The Divine Presence – “The Master’s instructions”
Saint Benedict exhorts the monk to listen to the “Master’s” instructions. Who is the Master? On the one hand the Master is God. On the other hand, it refers to those who hold divine authority, such as the Abbot, but also to other authorities like parents, government leaders, teachers, elders, etc. In other words, God certainly instructs us directly, but He also instructs us through other people. This principle is repeated several times in the Rule of Benedict and it is an extremely important one for our Christian lives. Blessed Columba Marmion, OSB noted that the central theme of the whole Rule of Benedict is expressed in this idea found in Saint Benedict’s exhortation: “We believe the divine presence is everywhere…but beyond the least doubt we should believe this to be especially true when we celebrate the divine office” (RB 19:1-2).
The beginning of our awareness of God generally happens in a religious experience. Our communal celebrations, including the Mass, the Liturgy of the Hours, and the other Sacraments, are important points of contact with God. It is critical that they be celebrated in a reverent and devoted manner. When these great times of prayer are beautiful and prayerful, they can be a cause for conversion. They should be bright with music but balanced with times of silent reflection. They must be led confidently, reverently, and prayerfully. These are the expectation of Saint Benedict when he reminds us that “beyond the least doubt we should believe” the divine presence is to be found in the divine office (RB 19:2). We must conduct ourselves in communal prayer and in the Church as we would conduct ourselves in the presence of a mighty ruler: “Whenever we want to ask some favor of a powerful man, we do it humbly and respectfully, for fear of presumption” (RB 20:1). Rather than carrying on raucous conversations or irreverent worldly activities in Church we must always act in a manner that reminds ourselves and also shows others that the One True God is present there in His Flesh reserved in the Tabernacle.
Saint Benedict expects us to develop a sensitivity to the divine presence by celebrating the liturgy well and taking the words of God on our lips seven times a day. “Let us stand to sing the psalms in such a way that our minds are in harmony with our voices (mens concordet voci)” (RB 19:7). Normally we first form words in our minds and then we speak them out with our voices. When we pray the psalms, however, the words are given to us to speak, but then they begin to form our minds. In this way, we allow the Word to form our way of thinking, which in turn can form our way of acting. After repeating the words of the psalms, the liturgical prayers and the readings from Mass, our hearts become more and more sensitive to the divine presence. We start to see his fingerprints and footprints all around us. We see His presence in the lives of others—in the lives of other monks and in the lives of the guests who come to the monastery. We see His Presence in our work. We see His presence in the sick members of the community. We see His presence in the Abbot. We see His presence at our meals. By becoming sensitized to the Word of God and taking on the mind of Christ, we start to see the divine presence everywhere in our lives.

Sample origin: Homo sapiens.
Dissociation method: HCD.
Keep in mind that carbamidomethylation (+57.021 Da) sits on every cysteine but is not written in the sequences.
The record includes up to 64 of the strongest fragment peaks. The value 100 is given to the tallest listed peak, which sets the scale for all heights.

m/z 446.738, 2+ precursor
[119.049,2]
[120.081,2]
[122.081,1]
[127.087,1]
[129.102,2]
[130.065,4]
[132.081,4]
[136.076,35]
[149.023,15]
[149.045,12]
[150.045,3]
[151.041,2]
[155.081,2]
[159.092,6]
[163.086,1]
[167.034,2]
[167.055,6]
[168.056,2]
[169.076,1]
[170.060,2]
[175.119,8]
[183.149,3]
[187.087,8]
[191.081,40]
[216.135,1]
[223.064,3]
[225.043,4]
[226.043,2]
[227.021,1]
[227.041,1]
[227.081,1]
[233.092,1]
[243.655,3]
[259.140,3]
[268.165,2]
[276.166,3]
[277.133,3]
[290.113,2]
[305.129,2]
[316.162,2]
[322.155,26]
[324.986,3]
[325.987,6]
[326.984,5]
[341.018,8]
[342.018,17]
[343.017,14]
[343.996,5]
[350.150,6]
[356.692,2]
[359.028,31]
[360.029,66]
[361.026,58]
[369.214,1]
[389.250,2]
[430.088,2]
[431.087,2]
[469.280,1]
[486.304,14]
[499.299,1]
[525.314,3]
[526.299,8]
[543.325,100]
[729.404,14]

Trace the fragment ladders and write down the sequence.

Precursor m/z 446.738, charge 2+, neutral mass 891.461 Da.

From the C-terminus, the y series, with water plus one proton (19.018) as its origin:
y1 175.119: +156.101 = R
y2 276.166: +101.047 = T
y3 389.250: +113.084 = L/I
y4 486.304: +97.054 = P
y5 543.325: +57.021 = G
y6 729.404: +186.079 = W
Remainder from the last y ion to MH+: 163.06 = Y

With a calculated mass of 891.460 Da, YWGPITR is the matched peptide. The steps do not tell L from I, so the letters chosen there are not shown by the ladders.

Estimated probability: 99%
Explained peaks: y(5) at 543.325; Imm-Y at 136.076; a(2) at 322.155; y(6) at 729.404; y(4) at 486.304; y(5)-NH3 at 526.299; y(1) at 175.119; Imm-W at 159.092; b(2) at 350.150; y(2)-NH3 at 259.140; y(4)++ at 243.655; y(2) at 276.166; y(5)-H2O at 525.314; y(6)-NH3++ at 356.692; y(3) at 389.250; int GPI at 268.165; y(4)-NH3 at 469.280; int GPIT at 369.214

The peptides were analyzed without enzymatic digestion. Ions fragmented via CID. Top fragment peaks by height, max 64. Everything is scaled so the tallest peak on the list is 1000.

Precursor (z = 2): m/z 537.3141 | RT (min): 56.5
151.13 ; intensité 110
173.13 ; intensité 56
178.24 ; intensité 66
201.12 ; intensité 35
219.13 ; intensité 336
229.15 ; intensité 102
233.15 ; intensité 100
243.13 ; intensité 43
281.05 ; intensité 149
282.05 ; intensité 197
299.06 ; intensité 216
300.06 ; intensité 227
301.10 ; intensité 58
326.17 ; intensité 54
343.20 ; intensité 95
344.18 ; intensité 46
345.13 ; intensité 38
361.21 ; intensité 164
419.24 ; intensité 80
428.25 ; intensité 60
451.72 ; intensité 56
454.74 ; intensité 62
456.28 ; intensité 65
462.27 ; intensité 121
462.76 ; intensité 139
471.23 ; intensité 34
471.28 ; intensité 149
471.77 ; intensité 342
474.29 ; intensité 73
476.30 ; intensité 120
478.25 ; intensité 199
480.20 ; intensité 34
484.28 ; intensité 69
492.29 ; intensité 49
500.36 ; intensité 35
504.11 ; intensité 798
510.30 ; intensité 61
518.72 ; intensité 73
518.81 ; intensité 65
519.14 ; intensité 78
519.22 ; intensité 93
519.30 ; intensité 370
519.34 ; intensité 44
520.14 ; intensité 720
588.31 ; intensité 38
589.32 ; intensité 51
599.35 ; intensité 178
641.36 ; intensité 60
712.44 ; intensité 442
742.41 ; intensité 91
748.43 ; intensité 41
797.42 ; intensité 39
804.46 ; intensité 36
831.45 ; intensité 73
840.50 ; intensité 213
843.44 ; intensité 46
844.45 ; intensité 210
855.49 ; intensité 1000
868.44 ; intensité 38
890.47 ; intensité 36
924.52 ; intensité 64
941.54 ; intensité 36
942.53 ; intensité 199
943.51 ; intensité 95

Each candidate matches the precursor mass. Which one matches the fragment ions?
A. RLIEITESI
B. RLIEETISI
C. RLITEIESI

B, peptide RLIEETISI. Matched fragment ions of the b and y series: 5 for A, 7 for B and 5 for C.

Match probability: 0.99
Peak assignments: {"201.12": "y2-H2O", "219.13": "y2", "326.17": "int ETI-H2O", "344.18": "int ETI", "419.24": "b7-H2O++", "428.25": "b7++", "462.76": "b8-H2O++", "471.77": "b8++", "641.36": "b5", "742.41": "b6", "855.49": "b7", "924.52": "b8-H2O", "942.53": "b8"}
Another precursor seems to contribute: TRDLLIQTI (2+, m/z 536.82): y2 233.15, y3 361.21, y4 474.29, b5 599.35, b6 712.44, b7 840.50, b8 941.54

This brings us back to the question, “Who is the Master?” The Master is God and we must take time in liturgical prayer and in personal prayer in order to begin hearing God and to sensitize our hearts to His presence. As we do that, however, we also start to see Him in everything. The monk is the one who arranges His day around repeated acts of attention to the divine presence. He regularly interrupts every other activity because “nothing is to be preferred to the Work of God” (RB 43:3). With his visits to the oratory and his celebrations of the liturgy of the hours at the center of his day, the monk makes acts of recollection throughout the rest of his day to renew his awareness of the divine presence. In Saint Benedict’s time, it was already encouraged by St. John Cassian to recite the verse of Psalm 70: “God, come to my assistance. Lord, make haste to help me.” Cassian identified that verse as a defense against every attack of the Enemy and as a simple way to return one’s attention to God throughout the day. In the subsequent centuries, the Jesus Prayer served a similar purpose, “Lord Jesus Christ, Son of God, have mercy on me, a sinner.” With these brief prayers, the monk can bring his awareness of the presence of God, which is especially strong in the places of prayer, out into the rest of his life. He can learn to hear the instructions of the Great Master through every other little “master”. Even in sinful men or atheists, the prayerful monk can learn to be aware of the Presence of God.